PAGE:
Negative interest rates: a ’70s rerun?
Are we entering another era of stagflation? As Swiss banks start to bill their rich depositors, maybe we’re already there, notes our head of multi-asset investments, David Coombs.
By David Coombs
From November, large accountholders will have to pay Swiss bank UBS for the privilege of having their cash.
In the upside-down world that is our era, people holding more than 2 million Swiss francs with UBS will have an interest rate of -0.75%. Other Swiss banks are likely to follow suit and charge their retail customers the negative rate that is levied by the Swiss central bank. With the European Central Bank hinting at even looser monetary policy, how long will it be before eurozone banks also pass on negative rates to their retail customers?
Essentially negative rates means you’re charged a fee for storing your wealth. Perhaps you will be able to charge your bank a fee for allowing them to store their wealth with you. Some of us might refer to this as a car loan or mortgage. Hmmm, not sure this is a two-way street. It could be a very long road, however. It’s been a decade since the global financial crisis ushered in lower-for-longer interest rates – and since we launched our multi-asset portfolio funds, for that matter. I think there’s a very good chance that interest rates remain chained to the floor, which would have massive implications on investors’ risk/return calculus.
It is quite hard to get your head around the theory of negative interest rates. I’m no actuary – I like going out, for example – but I suspect negative rates have a big impact on forward asset liability assumptions, which has an effect on funding requirements, at the very least. What about saving rates? What about liquid assets? If you have to pay for liquidity (rather than simply receive a lower income) then illiquid assets look much more attractive. So that’s ok then. But it isn’t of course.
Negative rates destroy your wealth. Remember, these are nominal – the real rates are even more negative unless we hit deep recession or worse. That’s not a great thing to hope for!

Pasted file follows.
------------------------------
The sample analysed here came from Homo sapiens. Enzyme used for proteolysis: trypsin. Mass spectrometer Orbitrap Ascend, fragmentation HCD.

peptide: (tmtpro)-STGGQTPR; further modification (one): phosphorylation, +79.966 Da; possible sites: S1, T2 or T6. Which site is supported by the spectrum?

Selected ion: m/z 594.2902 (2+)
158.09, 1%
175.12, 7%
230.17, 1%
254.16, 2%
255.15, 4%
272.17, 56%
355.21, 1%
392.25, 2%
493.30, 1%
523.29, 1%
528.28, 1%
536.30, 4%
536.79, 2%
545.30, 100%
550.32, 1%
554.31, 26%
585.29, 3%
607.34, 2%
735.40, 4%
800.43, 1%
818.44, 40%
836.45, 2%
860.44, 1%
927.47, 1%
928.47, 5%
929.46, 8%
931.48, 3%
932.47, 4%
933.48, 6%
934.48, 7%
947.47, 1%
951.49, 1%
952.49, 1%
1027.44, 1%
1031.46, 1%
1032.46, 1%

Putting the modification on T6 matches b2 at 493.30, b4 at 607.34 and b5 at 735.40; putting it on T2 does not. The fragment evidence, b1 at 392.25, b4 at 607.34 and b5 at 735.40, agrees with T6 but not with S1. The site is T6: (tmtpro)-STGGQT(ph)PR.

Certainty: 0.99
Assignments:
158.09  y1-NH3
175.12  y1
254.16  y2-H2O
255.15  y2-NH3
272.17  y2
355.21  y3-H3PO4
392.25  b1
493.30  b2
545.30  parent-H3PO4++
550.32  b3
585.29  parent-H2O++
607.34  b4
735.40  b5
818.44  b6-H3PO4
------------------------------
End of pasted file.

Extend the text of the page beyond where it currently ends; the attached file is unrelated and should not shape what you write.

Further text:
During the 1970s, when I had hair, we experienced a different phenomena with a similar effect: stagflation. Double-digit inflation which was significantly higher than that of high interest rates. Are negative interest rates and positive inflation also a form of stagflation? Both get to the same place, just in different ways: negative real rates; in English, your cash loses its value even in the bank. Arguably, most Western nations are already there. At least I have no hair to lose this time around, I guess.
I remember the 70s well. It wasn’t all bell-bottoms and Suzi Quatro (google her – she wasn’t a woke Audi, she had a few banging tracks). We also had a safe in our pantry. Rather than store cash in the bank, my family stored ingots, jewellery and Krugerrand coins in the safe. Now, bear in mind my dad was a Welsh auto electrician, not a metropolitan Vanderbilt or Carnegie.
Are we arcing toward another period of hoarding assets as the value of cash melts away? In Switzerland, that spiritual home of banking? Surely not. Maybe we are. When ordinary people look to the extraordinary to protect their wealth we need to take notice.
I feel more confident than ever that precious metals make sense in a diversified strategy right now. If I could buy precious stones in a legitimate, investable way I might be interested. But not necessarily wine, art or vintage cars and certainly not property. If negative interest rates are a warning of no growth (or worse) then I believe none of these will provide a safe haven, as all are linked to the economic cycle. They do not deserve the ‘alternatives’ label some give them.
So time to be cautious I think – build up portfolio insurance (we added some put contracts to our multi-asset portfolio funds last week) and buy companies that make safes!